Jerrard Randall (Sr., 6-1, 185) OR Anu Solomon (So., 6-2, 205)
On paper Solomon has been solid, completing 126 of 201 passes (62%) for 1527 yards (7.6ypa), 13 touchdowns, and zero interceptions. In reality he has been benched in favor of senior backup Randall two games in a row, and it's unclear which QB the Huskies will face. They might face both of them.
Solomon has some basic mobility, but he is mostly a pocket-passer who has performed far worse throwing the football than his numbers would lead you to believe.
Randall is a limited passer (35 of 66 passing for 415 yards and 1 pick) with an ugly delivery. He is dangerous because he can scramble with the best of them. In fact, he has rushed for an astounding 639 yards (11.0 yards per carry!) and five touchdowns.
In the loss to UCLA Randall only completed 4 of 16 passes, but his 128 rushing yards and two total touchdowns impressed. He went 15 of 28 for 178 yards at Stanford with 67 rushing yards. More recently, he helped seal a win at Colorado with 81 yards and a touchdown on the ground. Last week his two passing touchdowns and 105 rushing yards came up just short in overtime against the Cougars.
The offensive approach is a bit unorthodox with Randall running things, but no team has managed to keep him from busting off huge runs. The Huskies have also looked rough this year covering receivers once the quarterback improvises outside of the pocket, which worries me in the context of a quarterback who is almost always improvising.
LT Layth Friekh (So., 6-5, 278), LG Freddie Tagaloa (Jr., 6-8, 316), C Cayman Bundage (Sr., 6-2, 281), RG Jacob Alsadek (So., 6-7, 298), RT Lene Maiava (Sr., 6-5, 301)
The Wildcats have only allowed 12 sacks over 8 games, good for 4th in the conference. For the sake of comparison, the Huskies have allowed 17 sacks over 7 games.
Considering that they've blocked for two very different quarterbacks this season, that's pretty solid, though I don't think the Arizona pass-blocking looks as good to the eye as it does via that very basic measure.
The Arizona run game has been one of the best in the conference with or without Wilson, and the line deserves a big chunk of the credit. Stanford is the only team in conference play to hold that ground game in check.
Nick Wilson (So, 5-10, 199), Jared Baker (Sr, 5-8, 192), Orland Bradford (Fr., 5-8, 202)
Wilson has been battling injuries, but you wouldn't know it just from checking his overall stat line for the season. He has rushed for 702 yards and 8 touchdowns at a clip of 5.8 yards per carry despite missing the Colorado game and rushing only 6 times for 8 yards against WSU.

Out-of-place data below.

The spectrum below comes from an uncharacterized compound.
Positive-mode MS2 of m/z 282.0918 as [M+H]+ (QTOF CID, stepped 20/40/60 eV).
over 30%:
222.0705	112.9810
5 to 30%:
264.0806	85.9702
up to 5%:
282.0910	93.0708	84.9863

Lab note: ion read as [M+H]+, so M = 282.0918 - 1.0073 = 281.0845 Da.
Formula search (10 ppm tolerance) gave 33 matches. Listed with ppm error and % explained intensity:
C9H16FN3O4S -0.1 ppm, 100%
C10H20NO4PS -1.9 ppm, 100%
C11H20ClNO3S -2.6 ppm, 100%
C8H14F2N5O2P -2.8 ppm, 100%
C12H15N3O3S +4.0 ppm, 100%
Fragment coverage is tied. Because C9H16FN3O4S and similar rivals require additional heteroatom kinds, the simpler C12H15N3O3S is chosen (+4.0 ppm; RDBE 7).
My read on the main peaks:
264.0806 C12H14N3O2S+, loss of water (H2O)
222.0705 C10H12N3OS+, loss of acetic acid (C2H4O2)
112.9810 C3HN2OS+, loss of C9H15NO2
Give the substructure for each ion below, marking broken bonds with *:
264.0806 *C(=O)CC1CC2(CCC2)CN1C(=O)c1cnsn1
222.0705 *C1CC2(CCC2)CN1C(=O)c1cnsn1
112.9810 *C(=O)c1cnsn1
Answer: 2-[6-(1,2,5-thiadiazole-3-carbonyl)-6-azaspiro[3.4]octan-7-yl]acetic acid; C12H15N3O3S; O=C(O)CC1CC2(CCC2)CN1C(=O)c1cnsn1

One would assume his condition has improved since the poor showing last weekend, but it remains to be seen if he will be healthy enough to rediscover his early-season form.
His backup Jared Baker has filled in admirably, rushing 71 times for 492 yards (6.9ypc) and 6 scores. He carried the team to the win over Colorado with 207 yards and two scores, but turned in a strangely uneven 11 carry, 22 yards, 3 touchdown night against the Cougs.
Wide Receivers/Tight Ends
WR Cayleb Jones (Jr., 6-3, 215), SLOT Samajie Grant (Jr., 5-9, 177), SLOT Nate Phillips (Jr., 5-7, 180), WR David Richards (Sr., 6-4, 213), TE/FB Josh Kern (Jr., 6-5, 229)
Jones is the clear number one target with 36 receptions, 498 yards, and 2 touchdowns. Expect Sidney Jones to spend most of the game lined up across from him, and hope he has a better showing on the scramble drill than he did against Oregon a few weeks back.
Johnny Jackson lags just behind at 28 catches, 298 yards, and a team-high 5 touchdown catches despite showing up as Grant's backup on the depth chart.
Richards, the other traditional wide out across from Jones, has 24 catches, 358 yards, and 4 scores. Grant has been a little disappointing with 23 receptions, 181 yards, and a lone touchdown. Kern is mostly an afterthought as a pass-catcher.
Kevin King appeared to sustain some sort of injury on Saturday, but hopefully he is good to go. Arizona boasts at least three talented slot receivers, which means lots of nickel work. Without King, the corner depth is questionable.
We shall see if the trend of Solomon starting and Randall finishing holds true for the third straight game. The longterm upside of benching a sophomore for a senior is nonexistent, but Randall's athleticism may just give the Wildcats their best chance to win this one.
If Solomon starts it means a more conventional job for the Husky defense. They will still have to chase Solomon around outside of the pocket at times, but he won't be breaking contain for 30 yard scrambles like his backup. As a result, targets for Jones, Richards, and the rest of the receiving corps should skyrocket with Solomon playing.
The QB decision may matter less than Wilson's health. If he can fully go for the first time in three weeks, Arizona can feed Wilson and Baker 15-20 times each regardless.
The Huskies are still one of the top defenses in the conference. They just so happen to have faced a fully healthy Vernon Adams and Heisman-hopeful Christian McCaffrey. They've also dealt with some nagging injuries to a number of defensive starters (though Arizona won't want to hear that excuse).
I'm confident that the defense will come out in the first half and perform reasonably well against the run and the pass, in the context of facing an offense averaging 34 points per game in conference play. The question of whether or not they can control the game through the second half will be answered by the Husky offense.
Can they sustain drives in order to give the defense reasonable field position and a little rest? It's not my job to tackle that question in this post, but it will probably be the difference between allowing 21-28 points and 35+, especially if Randall finds himself in the game and scrambling around by the fourth quarter.